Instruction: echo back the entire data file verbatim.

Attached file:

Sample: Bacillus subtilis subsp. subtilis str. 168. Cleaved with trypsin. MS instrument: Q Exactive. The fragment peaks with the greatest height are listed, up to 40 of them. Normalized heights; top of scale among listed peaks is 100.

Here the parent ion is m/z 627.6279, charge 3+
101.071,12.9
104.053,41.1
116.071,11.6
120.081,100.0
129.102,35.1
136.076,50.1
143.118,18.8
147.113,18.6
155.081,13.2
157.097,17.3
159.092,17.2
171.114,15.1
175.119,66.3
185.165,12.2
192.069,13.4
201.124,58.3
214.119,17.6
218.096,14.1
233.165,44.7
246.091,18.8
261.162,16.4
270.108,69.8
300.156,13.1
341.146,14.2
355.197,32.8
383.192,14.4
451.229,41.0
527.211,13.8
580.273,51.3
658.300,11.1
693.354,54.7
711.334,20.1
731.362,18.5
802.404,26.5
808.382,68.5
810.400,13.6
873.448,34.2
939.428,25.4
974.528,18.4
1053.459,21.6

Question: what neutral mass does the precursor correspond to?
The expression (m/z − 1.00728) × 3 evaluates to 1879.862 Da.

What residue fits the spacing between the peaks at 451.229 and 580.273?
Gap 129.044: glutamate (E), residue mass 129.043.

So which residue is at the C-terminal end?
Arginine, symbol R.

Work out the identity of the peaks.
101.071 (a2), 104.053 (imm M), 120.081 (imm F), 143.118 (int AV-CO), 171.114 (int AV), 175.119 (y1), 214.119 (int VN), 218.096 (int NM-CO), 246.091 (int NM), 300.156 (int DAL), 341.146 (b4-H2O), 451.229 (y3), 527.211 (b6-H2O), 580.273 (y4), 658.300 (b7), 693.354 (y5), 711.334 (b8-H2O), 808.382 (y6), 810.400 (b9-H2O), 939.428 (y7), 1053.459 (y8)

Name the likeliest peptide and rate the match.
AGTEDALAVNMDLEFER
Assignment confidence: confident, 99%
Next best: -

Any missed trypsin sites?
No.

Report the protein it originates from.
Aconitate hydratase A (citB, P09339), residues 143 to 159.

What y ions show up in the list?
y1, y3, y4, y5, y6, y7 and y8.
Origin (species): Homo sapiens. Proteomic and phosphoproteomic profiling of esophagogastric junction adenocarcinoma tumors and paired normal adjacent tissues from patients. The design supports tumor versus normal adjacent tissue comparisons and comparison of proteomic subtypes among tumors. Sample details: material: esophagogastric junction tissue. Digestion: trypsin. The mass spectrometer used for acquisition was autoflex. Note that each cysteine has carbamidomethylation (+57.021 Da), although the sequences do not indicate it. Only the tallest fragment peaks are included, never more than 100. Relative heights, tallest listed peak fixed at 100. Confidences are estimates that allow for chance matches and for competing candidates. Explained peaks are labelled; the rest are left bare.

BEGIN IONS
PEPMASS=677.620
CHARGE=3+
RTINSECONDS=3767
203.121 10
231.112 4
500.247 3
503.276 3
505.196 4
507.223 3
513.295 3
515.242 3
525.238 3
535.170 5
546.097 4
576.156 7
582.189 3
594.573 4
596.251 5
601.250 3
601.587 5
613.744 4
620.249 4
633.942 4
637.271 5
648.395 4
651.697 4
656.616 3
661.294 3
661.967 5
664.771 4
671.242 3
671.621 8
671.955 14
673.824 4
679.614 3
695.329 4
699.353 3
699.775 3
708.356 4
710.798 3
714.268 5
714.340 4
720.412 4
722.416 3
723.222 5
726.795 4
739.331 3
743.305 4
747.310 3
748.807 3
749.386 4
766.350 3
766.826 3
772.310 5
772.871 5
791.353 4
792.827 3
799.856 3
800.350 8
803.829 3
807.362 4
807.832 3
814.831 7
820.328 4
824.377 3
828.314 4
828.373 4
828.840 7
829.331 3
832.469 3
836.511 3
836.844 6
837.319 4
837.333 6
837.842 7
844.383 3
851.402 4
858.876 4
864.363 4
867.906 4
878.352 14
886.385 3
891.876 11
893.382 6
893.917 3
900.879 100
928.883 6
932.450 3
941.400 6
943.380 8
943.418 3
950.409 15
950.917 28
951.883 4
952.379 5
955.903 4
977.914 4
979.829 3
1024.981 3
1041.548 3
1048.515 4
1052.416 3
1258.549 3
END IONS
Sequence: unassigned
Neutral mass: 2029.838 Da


Sample: Bacillus subtilis subsp. subtilis str. 168. Cleaved with trypsin. MS instrument: Q Exactive. The fragment peaks with the greatest height are listed, up to 40 of them. Normalized heights; top of scale among listed peaks is 100.

Here the parent ion is m/z 627.6279, charge 3+
101.071,12.9
104.053,41.1
116.071,11.6
120.081,100.0
129.102,35.1
136.076,50.1
143.118,18.8
147.113,18.6
155.081,13.2
157.097,17.3
159.092,17.2
171.114,15.1
175.119,66.3
185.165,12.2
192.069,13.4
201.124,58.3
214.119,17.6
218.096,14.1
233.165,44.7
246.091,18.8
261.162,16.4
270.108,69.8
300.156,13.1
341.146,14.2
355.197,32.8
383.192,14.4
451.229,41.0
527.211,13.8
580.273,51.3
658.300,11.1
693.354,54.7
711.334,20.1
731.362,18.5
802.404,26.5
808.382,68.5
810.400,13.6
873.448,34.2
939.428,25.4
974.528,18.4
1053.459,21.6

Question: what neutral mass does the precursor correspond to?
The expression (m/z − 1.00728) × 3 evaluates to 1879.862 Da.

What residue fits the spacing between the peaks at 451.229 and 580.273?
Gap 129.044: glutamate (E), residue mass 129.043.

So which residue is at the C-terminal end?
Arginine, symbol R.

Work out the identity of the peaks.
101.071 (a2), 104.053 (imm M), 120.081 (imm F), 143.118 (int AV-CO), 171.114 (int AV), 175.119 (y1), 214.119 (int VN), 218.096 (int NM-CO), 246.091 (int NM), 300.156 (int DAL), 341.146 (b4-H2O), 451.229 (y3), 527.211 (b6-H2O), 580.273 (y4), 658.300 (b7), 693.354 (y5), 711.334 (b8-H2O), 808.382 (y6), 810.400 (b9-H2O), 939.428 (y7), 1053.459 (y8)

Name the likeliest peptide and rate the match.
AGTEDALAVNMDLEFER
Assignment confidence: confident, 99%
Next best: -

Any missed trypsin sites?
No.

Report the protein it originates from.
Aconitate hydratase A (citB, P09339), residues 143 to 159.

What y ions show up in the list?
y1, y3, y4, y5, y6, y7 and y8.
Origin (species): Homo sapiens. Proteomic and phosphoproteomic profiling of esophagogastric junction adenocarcinoma tumors and paired normal adjacent tissues from patients. The design supports tumor versus normal adjacent tissue comparisons and comparison of proteomic subtypes among tumors. Sample details: material: esophagogastric junction tissue. Digestion: trypsin. The mass spectrometer used for acquisition was autoflex. Note that each cysteine has carbamidomethylation (+57.021 Da), although the sequences do not indicate it. Only the tallest fragment peaks are included, never more than 100. Relative heights, tallest listed peak fixed at 100. Confidences are estimates that allow for chance matches and for competing candidates. Explained peaks are labelled; the rest are left bare.

BEGIN IONS
PEPMASS=677.620
CHARGE=3+
RTINSECONDS=3767
203.121 10
231.112 4
500.247 3
503.276 3
505.196 4
507.223 3
513.295 3
515.242 3
525.238 3
535.170 5
546.097 4
576.156 7
582.189 3
594.573 4
596.251 5
601.250 3
601.587 5
613.744 4
620.249 4
633.942 4
637.271 5
648.395 4
651.697 4
656.616 3
661.294 3
661.967 5
664.771 4
671.242 3
671.621 8
671.955 14
673.824 4
679.614 3
695.329 4
699.353 3
699.775 3
708.356 4
710.798 3
714.268 5
714.340 4
720.412 4
722.416 3
723.222 5
726.795 4
739.331 3
743.305 4
747.310 3
748.807 3
749.386 4
766.350 3
766.826 3
772.310 5
772.871 5
791.353 4
792.827 3
799.856 3
800.350 8
803.829 3
807.362 4
807.832 3
814.831 7
820.328 4
824.377 3
828.314 4
828.373 4
828.840 7
829.331 3
832.469 3
836.511 3
836.844 6
837.319 4
837.333 6
837.842 7
844.383 3
851.402 4
858.876 4
864.363 4
867.906 4
878.352 14
886.385 3
891.876 11
893.382 6
893.917 3
900.879 100
928.883 6
932.450 3
941.400 6
943.380 8
943.418 3
950.409 15
950.917 28
951.883 4
952.379 5
955.903 4
977.914 4
979.829 3
1024.981 3
1041.548 3
1048.515 4
1052.416 3
1258.549 3
END IONS
Sequence: unassigned
Neutral mass: 2029.838 Da